The last term in Equation (7) is a simple diffusion or buffering process, in which the parameters were set to the same as (Wolf et al., 2005), that is, τ = 43 ms and [Ca2+]∞ = 0.01 μM.
2.5. Dopamine Modulation
While the effects of dopamine on channel conductance vary in different cell types and brain regions (Surmeier et al., 1995; Yang and Seamans, 1996; Hernández-López et al., 1997; Cepeda et al., 1998; Nicola et al., 2000; Johnson et al., 2003; Surmeier et al., 2007; Steephen, 2011; Zhou and Antic, 2012), the dopamine enhances KIR, Cav1.2 and NMDAR conductances and reduces NaF, CaN and CaQ conductances in the striatum, as summarized in Moyer et al. (2007). To reflect the findings, the dopamine modulation factor μz for each channel/receptor type z was variable in our model. Based on Gruber et al. (2003), the transient was modeled as
where is the time elapsed since the last dopamine input arrived. μpeak, z is the peak level of μz and tpeak is the time to reach the peak. τinc and τdec are the time constants in the increasing and decreasing phases of μz, respectively. The peak level μpeak, z for each channel/receptor type is listed in Table 3. The other parameters were set to tpeak = 60 ms, τinc = 30 ms, and τdec = 100 ms. Figure 3 shows the typical behaviors of μz for some types of channels or receptors.
Figure 3. Time courses of dopamine modulation factors. Red, blue and green lines indicates μCav1.2, μNMDA and μCaQ, respectively. The onset is the time when the dopamine input arrived. All of the factors reache their own peak level in 60 ms, and returns the basal level in 500 ms.
In addition to channel conductance, dopamine affects the voltage dependence of the activation gating of Cav1.3 ionic channels (Moyer et al., 2007). We modeled it in the same manner as the conductance modulation 4.
3.1. Voltage and Calcium Responses: Model Validation
The model parameters were calibrated to fit the electrophysiological properties of medium spiny neurons expressing D1-type dopamine receptors, which were examined by whole-cell patch clamp experiments in vitro. Figure 4 compares the membrane potential responses of the model to those of a real neuron. The model replicated the characteristic properties of the medium spiny neurons, with a resting membrane potential around −85 mV, small voltage responses to hyperpolarizing currents, and shallow after-hyperpolarization (AHP) following spike firing. In addition, the model reproduced calcium spikes observed in the experimental condition during a step current input with the application of 4-AP (potassium channel blocker) and TTX (O'Donnell and Grace, 1993) (Figure 5).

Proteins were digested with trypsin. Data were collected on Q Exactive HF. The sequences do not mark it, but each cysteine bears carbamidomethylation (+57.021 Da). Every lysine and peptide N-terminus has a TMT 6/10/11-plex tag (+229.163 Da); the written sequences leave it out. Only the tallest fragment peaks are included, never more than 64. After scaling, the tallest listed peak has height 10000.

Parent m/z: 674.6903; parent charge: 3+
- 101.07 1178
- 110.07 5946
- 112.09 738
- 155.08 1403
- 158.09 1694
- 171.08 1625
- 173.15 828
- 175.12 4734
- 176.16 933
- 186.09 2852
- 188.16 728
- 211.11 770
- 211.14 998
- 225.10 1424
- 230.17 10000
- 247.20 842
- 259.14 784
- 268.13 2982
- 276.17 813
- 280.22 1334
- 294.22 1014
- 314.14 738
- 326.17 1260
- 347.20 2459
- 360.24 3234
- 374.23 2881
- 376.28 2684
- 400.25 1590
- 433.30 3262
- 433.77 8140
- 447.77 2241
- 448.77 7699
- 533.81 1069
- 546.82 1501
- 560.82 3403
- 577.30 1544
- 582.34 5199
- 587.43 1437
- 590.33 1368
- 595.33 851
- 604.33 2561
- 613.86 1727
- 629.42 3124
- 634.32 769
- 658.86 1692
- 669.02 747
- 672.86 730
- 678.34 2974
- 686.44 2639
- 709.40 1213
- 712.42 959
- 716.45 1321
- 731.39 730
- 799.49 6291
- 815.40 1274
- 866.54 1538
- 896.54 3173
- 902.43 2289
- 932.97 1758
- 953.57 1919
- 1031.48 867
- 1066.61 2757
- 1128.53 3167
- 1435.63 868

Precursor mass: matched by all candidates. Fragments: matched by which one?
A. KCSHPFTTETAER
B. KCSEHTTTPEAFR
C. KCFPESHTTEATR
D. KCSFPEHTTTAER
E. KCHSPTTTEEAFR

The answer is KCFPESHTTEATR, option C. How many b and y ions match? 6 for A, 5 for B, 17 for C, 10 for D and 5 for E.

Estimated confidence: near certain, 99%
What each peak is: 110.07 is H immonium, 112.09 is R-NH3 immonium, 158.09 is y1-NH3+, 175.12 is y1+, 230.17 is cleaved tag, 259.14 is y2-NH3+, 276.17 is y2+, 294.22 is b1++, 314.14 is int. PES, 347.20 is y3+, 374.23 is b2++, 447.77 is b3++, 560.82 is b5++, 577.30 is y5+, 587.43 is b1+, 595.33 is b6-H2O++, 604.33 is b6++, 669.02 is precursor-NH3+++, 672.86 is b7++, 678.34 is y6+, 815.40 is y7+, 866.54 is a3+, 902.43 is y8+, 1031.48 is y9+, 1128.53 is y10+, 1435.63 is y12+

Figure 4. Somatic voltage responses to step current applications. (A) Model and (B) experimental responses of medium spiny neurons to step current applications from −0.3 nA to 0.28 nA at intervals of −0.04 nA. The bars on the horizontal axes indicate the duration of current applications.
Figure 5. Somatic calcium transient reproduced by our model. Calcium spikes following a 0.3 nA step current were observed. To mimic the application of 4-AP (a potassium channel blocker) and TTX (O'Donnell and Grace, 1993), the conductances of KAf, KAs, KRP and NaF channels were multiplied by 0.6, 0.4, 0.5 and 0.25, respectively.
The voltage and calcium responses to a back-propagating postsynaptic action potential (bAP) or a single glutamate input were investigated in the spines on proximal and distal dendrites of the model neuron. The membrane potential of medium spiny neurons with intact cortical input fluctuates between the “down-state” of approximately −85 mV and the “up-state” of approximately −65 mV (Wilson and Kawaguchi, 1996). The up-state was simulated by a steady current input of 0.2 nA to the soma and the down-state was simulated by no current input.